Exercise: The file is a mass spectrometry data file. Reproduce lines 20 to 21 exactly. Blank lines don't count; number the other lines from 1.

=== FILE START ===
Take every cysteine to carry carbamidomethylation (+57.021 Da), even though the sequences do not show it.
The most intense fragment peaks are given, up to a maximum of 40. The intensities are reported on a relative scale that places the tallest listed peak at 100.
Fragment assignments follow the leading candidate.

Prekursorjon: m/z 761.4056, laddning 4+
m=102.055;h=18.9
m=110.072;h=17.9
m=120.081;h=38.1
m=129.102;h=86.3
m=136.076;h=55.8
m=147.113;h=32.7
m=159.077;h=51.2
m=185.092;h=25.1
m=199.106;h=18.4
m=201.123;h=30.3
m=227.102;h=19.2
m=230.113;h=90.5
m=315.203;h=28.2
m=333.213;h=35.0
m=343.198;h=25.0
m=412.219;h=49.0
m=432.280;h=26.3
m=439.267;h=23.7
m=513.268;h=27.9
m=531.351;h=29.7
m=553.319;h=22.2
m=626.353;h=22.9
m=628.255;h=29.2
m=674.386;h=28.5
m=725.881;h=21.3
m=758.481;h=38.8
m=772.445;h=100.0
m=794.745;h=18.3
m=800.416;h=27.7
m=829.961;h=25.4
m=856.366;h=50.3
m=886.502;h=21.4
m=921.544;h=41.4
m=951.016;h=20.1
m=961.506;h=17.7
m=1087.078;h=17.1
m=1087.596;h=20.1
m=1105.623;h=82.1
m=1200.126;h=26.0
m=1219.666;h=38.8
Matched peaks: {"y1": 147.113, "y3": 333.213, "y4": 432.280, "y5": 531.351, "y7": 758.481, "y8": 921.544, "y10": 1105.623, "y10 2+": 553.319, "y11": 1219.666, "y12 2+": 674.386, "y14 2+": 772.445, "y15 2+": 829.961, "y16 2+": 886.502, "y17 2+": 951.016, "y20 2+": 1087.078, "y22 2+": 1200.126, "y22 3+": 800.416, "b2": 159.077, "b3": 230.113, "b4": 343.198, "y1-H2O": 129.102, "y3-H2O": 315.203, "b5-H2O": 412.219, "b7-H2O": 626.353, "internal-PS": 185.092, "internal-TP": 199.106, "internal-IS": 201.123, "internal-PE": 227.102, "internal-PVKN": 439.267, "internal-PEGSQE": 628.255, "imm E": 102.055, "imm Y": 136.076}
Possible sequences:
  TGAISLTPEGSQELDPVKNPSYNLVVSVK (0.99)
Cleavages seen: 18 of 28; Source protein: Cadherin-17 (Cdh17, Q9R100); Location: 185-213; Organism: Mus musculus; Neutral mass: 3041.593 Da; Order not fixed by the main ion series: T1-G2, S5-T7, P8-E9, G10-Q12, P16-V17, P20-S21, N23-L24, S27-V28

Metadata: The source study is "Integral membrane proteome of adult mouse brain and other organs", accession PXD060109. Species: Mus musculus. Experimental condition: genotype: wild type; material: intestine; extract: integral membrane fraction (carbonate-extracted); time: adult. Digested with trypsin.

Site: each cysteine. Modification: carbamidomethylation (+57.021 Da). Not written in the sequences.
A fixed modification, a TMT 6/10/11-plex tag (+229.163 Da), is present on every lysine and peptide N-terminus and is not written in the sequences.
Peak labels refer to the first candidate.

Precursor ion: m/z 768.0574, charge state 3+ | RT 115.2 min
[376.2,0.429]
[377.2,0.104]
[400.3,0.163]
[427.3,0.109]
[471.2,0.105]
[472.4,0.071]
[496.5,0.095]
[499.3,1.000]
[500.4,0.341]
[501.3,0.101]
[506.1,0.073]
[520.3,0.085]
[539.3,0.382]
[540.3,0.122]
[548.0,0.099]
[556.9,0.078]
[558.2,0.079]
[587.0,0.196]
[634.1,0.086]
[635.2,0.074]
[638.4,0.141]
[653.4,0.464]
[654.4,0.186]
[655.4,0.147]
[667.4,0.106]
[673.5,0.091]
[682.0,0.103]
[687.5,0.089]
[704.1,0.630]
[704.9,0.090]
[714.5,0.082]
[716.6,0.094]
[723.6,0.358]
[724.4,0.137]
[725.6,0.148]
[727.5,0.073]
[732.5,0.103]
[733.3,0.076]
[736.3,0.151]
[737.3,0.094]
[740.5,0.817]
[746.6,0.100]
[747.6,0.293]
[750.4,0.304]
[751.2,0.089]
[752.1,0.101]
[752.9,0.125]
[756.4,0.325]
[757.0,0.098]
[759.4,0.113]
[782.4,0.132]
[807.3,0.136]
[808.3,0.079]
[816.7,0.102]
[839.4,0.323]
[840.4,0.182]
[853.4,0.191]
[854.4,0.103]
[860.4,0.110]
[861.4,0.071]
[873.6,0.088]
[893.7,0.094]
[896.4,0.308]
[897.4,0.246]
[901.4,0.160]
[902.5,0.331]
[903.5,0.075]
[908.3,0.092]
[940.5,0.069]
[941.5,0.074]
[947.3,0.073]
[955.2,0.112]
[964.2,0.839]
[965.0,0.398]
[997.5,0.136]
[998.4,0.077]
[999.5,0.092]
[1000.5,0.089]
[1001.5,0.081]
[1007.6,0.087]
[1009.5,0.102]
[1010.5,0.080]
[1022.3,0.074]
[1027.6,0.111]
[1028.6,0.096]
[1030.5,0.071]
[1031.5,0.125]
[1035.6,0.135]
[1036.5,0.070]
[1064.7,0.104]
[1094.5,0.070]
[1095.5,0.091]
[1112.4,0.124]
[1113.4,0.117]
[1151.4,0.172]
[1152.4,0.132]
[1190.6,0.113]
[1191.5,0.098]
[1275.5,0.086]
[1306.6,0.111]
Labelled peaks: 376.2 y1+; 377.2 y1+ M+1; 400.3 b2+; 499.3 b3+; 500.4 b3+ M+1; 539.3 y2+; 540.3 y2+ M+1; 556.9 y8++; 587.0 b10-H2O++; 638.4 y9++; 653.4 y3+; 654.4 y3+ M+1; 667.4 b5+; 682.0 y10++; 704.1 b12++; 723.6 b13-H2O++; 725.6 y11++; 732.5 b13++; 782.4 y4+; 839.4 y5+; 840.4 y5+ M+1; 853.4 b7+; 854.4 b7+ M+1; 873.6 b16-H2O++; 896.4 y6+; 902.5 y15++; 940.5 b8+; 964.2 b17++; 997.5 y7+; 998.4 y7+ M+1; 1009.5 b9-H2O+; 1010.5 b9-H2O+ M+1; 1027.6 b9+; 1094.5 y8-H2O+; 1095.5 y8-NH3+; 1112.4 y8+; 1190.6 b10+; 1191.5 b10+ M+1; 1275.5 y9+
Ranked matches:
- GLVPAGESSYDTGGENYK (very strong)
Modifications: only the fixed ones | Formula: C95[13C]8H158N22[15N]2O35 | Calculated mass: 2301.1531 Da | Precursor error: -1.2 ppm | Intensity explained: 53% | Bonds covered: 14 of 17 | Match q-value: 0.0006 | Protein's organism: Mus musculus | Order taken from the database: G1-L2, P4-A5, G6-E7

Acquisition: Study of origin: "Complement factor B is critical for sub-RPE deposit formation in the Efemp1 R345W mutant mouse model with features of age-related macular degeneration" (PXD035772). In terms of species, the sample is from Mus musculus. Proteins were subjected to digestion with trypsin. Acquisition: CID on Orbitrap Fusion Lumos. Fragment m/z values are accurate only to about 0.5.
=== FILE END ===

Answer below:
m=412.219;h=49.0
m=432.280;h=26.3